W3C home > Mailing lists > Public > public-appformats@w3.org > November 2007

Re: Design issues for access-control

From: Thomas Roessler <tlr@w3.org>
Date: Mon, 5 Nov 2007 09:42:31 -0500
To: Anne van Kesteren <annevk@opera.com>
Cc: "WAF WG (public)" <public-appformats@w3.org>
Message-ID: <20071105144231.GC9549@raktajino.does-not-exist.org>

On 2007-10-31 17:11:42 +0100, Anne van Kesteren wrote:

> The scenario was doing cross-site XML POST as that might hurt
> SOAP servers.  I seem to recall someone saying this is possible
> with <form> POST as well though I'm not sure exactly how, but
> only with XMLHttpRequest the Content-Type header would be an XML
> MIME type.

Well, Xforms is built around the notion of submitting data in XML to
arbitrary destination URIs, and that spec enables automatic
submission (through POST) even without use of Javascript.

>>> Servers will have to deal with cross-site <form> POST, but
>>> probably don't deal with cross-site XMLHttpRequest POST. As such,
>>> XMLHttpRequest POST is not guaranteed to be as "safe" as
>>> cross-site <form> POST is.

>> Please explain the differences from the perspective of the site that
>> needs to handle these requests, and explain how they are relevant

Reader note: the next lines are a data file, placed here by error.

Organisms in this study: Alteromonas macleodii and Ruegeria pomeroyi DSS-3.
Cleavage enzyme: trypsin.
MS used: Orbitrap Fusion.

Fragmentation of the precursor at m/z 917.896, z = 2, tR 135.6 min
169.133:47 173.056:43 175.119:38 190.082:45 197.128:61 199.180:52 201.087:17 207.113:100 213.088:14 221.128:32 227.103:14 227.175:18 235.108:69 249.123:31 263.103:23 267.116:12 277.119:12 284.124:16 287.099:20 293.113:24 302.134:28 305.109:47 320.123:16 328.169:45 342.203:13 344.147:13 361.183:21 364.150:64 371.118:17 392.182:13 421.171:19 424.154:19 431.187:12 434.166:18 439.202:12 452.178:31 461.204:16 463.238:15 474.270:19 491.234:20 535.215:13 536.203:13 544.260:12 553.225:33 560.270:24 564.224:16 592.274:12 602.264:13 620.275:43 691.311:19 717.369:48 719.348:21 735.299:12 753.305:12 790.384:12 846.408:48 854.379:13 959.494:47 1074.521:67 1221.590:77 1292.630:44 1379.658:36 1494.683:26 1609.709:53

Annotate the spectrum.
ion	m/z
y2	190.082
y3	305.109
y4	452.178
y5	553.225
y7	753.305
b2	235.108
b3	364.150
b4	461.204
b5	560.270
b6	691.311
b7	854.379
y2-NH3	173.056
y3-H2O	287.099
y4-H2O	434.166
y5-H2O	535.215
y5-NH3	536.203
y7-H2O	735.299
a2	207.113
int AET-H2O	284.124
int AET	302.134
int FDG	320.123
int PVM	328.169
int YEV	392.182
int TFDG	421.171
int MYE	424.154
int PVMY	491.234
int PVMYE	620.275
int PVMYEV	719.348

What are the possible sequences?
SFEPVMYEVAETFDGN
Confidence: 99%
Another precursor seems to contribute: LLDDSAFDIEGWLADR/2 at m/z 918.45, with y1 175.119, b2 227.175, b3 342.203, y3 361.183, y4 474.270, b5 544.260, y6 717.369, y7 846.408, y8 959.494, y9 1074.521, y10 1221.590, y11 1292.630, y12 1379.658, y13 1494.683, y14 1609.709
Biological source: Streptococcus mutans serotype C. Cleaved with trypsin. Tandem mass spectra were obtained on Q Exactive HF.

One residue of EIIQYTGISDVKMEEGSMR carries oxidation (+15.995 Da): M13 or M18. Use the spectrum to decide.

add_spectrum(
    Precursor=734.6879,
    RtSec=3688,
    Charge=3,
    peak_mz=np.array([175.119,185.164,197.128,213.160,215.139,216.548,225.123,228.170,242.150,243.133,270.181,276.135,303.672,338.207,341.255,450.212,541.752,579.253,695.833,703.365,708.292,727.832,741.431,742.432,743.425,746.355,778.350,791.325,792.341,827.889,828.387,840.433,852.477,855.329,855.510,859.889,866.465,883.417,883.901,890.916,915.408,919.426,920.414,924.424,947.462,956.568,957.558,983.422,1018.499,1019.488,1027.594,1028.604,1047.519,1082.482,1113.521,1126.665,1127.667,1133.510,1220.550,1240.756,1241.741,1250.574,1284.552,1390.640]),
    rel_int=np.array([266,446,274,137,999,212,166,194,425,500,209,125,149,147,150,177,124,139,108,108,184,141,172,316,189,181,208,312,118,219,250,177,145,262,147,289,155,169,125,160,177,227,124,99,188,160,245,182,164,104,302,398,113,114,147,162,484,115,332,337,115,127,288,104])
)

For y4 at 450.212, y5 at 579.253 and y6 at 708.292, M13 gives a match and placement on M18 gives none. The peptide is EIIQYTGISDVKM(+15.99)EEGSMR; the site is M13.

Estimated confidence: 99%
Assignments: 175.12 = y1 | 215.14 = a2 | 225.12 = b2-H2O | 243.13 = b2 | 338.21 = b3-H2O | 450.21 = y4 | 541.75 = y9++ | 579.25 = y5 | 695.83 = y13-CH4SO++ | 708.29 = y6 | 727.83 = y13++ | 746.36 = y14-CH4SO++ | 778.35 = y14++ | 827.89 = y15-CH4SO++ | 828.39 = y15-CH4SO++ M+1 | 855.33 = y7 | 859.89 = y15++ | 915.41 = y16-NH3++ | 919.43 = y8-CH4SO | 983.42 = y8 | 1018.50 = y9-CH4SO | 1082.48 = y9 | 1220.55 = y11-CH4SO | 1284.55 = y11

>> for the discussion at hand.

> <form> POST is not relevant to the discussion at hand. XMLHttpRequest POST 
> follows the model with Method-Check, etc.

You're not answering my question.

>>> Non-GET requests are indeed more difficult, but since non-GET is
>>> already more complicated than just sending a reply (you have to
>>> do some more "advanced" processing on the server as a result of
>>> the request) I don't see this as a problem.

>> The main use case here is POST, which is deployed in existing
>> servers.  The additional header needs to be dealt with when it
>> occurs on a GET request.

>> Requiring special server-side processing for an existing method
>> means a significant change in terms of deployment scenario.

> Well, you'd have a single resource on the server I assume that
> takes care of both the GET and POST responses. My point was that
> if the author of the server is going to handle POST he/she
> already needs to do a certain amount of coding rather than just
> putting a data source online. Handling the additional request
> isn't that more complicated than.

There is a difference between deploying a web application and
deploying a different HTTP stack.

Thomas Roessler, W3C  <tlr@w3.org>
Received on Monday, 5 November 2007 14:42:43 UTC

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